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What Is Digital Humanism?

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In this century, most people use “humanist” to mean something like “atheist, but nice about it.” That’s not what I’m talking about. I’m thinking about Renaissance Humanism, but applied, updated, or translated to digital technology in the 21st century.

In the Renaissance, Humanism is a complicated umbrella term for different, sometimes contradictory intellectual movements. The most consistent attributes in these humanists are these three things:

  1. they were really into old books and manuscripts, the weirder the better;
  2. they tried hard to save and preserve these texts;
  3. they worked hard to disperse these texts and the ideas inside them to as many people as possible.

And once the printing press came along, they were off to the races.

Aldus Manutius might be my favorite humanist who didn’t write very much. He edited and published classical texts in slim, portable, affordable printed volumes, and invented or popularized a bunch of typographical conventions, like italics, commas, and semicolons.

In the metaphor of the all-in-one machine, Humanists were first and foremost scanners. They translated knowledge from one technology, and its attendant modes of thinking, into another. They took old things and made them new.

Planetary - Elijah Saves Things
[From Planetary by Warren Ellis, John Cassaday, and Laura Martin]

All of the genuinely great works of the 21st century have been acts of digital humanism. And of those works, three stand out as the purest and maybe the best, both to me and (in their suggestions) the readers of

Wikipedia, Google Books, and The Internet Archive. These three projects, imperfect as they are, are the best attempts we’ve made to save what we know and make it available in new forms to as many people as possible.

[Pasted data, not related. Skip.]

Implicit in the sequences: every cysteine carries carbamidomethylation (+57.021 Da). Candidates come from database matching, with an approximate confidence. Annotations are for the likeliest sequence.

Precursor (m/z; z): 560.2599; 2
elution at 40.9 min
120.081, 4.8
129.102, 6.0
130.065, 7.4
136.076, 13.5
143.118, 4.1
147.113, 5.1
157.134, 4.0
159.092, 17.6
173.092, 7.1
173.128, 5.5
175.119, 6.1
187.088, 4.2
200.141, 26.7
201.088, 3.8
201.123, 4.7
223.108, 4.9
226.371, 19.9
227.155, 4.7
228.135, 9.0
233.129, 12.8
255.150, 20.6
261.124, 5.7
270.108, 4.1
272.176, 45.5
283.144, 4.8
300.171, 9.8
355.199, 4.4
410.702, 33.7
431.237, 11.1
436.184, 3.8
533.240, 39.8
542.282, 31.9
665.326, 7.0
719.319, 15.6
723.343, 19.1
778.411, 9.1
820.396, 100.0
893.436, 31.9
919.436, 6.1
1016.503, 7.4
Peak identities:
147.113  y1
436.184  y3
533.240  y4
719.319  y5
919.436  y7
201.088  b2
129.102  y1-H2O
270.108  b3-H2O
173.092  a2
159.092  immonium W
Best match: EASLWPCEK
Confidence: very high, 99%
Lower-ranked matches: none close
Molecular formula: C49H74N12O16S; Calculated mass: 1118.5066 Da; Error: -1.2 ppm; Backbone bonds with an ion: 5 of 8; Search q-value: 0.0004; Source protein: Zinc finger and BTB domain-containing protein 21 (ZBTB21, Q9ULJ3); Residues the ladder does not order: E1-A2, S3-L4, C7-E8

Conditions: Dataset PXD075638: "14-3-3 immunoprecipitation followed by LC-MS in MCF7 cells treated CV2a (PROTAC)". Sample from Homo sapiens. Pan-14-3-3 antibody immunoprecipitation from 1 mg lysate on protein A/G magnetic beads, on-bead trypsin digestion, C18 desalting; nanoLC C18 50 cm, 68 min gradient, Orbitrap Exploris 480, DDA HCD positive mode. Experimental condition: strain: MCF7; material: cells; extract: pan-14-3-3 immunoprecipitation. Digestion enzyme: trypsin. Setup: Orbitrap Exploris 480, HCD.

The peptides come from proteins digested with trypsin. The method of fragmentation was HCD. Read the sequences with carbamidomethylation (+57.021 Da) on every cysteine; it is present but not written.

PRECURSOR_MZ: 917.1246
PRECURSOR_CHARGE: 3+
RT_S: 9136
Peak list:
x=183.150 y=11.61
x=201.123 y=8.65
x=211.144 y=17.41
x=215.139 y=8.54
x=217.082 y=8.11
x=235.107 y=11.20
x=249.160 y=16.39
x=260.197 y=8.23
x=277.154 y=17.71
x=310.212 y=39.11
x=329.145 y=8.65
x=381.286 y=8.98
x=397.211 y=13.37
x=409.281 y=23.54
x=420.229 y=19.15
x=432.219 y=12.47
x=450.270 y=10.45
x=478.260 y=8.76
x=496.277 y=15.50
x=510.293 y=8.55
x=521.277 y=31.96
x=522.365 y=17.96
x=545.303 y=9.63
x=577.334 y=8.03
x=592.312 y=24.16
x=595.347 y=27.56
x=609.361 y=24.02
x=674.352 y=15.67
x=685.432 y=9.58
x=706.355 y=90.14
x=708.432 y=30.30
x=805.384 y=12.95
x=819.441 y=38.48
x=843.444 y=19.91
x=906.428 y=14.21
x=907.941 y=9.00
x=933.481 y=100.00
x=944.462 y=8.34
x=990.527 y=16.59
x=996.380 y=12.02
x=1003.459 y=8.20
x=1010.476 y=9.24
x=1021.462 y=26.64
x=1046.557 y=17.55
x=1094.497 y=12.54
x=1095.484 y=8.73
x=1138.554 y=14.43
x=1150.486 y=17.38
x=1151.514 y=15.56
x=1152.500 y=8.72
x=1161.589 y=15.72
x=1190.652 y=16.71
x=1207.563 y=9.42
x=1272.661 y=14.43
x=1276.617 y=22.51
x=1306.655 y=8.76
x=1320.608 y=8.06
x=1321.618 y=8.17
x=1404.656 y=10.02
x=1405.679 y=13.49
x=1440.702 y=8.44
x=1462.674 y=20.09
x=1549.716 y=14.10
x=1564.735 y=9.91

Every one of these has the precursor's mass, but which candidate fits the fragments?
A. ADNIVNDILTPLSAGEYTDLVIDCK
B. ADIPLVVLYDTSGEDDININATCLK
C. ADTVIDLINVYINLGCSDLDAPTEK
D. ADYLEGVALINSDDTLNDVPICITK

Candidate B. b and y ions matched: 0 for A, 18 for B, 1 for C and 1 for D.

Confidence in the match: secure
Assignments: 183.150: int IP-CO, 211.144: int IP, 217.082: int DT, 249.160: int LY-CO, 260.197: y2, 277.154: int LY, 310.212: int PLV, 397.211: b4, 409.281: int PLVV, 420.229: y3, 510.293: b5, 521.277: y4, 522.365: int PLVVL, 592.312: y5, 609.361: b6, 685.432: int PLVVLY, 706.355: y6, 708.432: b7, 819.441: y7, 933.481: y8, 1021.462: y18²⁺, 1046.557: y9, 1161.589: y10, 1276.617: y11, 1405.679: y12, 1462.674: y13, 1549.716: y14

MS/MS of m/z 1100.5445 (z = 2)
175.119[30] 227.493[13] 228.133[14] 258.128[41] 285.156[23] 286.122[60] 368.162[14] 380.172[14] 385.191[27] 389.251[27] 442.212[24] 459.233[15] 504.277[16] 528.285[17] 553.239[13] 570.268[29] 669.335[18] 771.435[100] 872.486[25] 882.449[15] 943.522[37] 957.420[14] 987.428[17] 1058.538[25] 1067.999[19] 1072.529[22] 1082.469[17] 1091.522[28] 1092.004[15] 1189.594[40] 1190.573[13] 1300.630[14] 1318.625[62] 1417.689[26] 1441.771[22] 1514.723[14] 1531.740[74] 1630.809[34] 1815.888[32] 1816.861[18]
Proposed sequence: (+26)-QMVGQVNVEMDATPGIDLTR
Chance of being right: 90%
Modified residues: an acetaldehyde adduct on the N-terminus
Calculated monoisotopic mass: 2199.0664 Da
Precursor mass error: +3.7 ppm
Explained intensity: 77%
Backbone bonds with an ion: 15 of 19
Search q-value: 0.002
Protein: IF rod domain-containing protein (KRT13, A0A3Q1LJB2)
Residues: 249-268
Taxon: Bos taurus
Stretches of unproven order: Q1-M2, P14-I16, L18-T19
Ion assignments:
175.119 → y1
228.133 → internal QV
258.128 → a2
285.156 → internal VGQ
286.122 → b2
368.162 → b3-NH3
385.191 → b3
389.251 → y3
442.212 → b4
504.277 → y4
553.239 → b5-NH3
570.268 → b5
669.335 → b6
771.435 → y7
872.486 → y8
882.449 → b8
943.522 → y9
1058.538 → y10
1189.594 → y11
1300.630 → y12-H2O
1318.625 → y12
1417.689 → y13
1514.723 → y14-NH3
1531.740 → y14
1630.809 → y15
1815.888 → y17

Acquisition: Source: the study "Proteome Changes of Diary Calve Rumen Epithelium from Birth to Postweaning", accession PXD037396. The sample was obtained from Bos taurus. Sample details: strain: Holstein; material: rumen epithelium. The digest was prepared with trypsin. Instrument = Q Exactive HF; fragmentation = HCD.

Here are some other projects that readers mentioned:

  • Project Gutenberg offers free digital copies of books in the public domain.
  • RECAP makes public legal documents more accessible to nonlawyers.
  • UbuWeb is a digital archive of writing and other art that leans conceptual or avant-garde.
  • Newgrounds is a Flash games and animation site I spent way too much time on in the mid-2000s.
  • The Internet Review is a project that reviews web trends and events from the year before and turns them into a printed book, and was a big influence on this idea of a time capsule for the web. (More of a “print” than a “scan.”)
  • Colossal is a visual culture blog with an emphasis on handmade art and design.
  • Pastebin stores code and other text for easy sharing.
  • Pinboard is a social bookmarking site that’s still independent and still going strong.
  • Github is the best place to find and make open-source software.
  • The Lively Morgue is a New York Times project to upload photos from its archives.
  • The Electronic Frontier Foundation does the legal work to protect individuals and the commons’ digital rights.
  • We’ve already talked about Flickr. And I’m sure we can list many more.

Every day, sometimes visibly and sometimes not, people work to save all of the things we’ve built on the web. It’s probably the most massive, audacious, unlikely project in the history of the written word. If we ever do build a time capsule for the internet, we’ll only have anything left to save because someone else worked to save it first.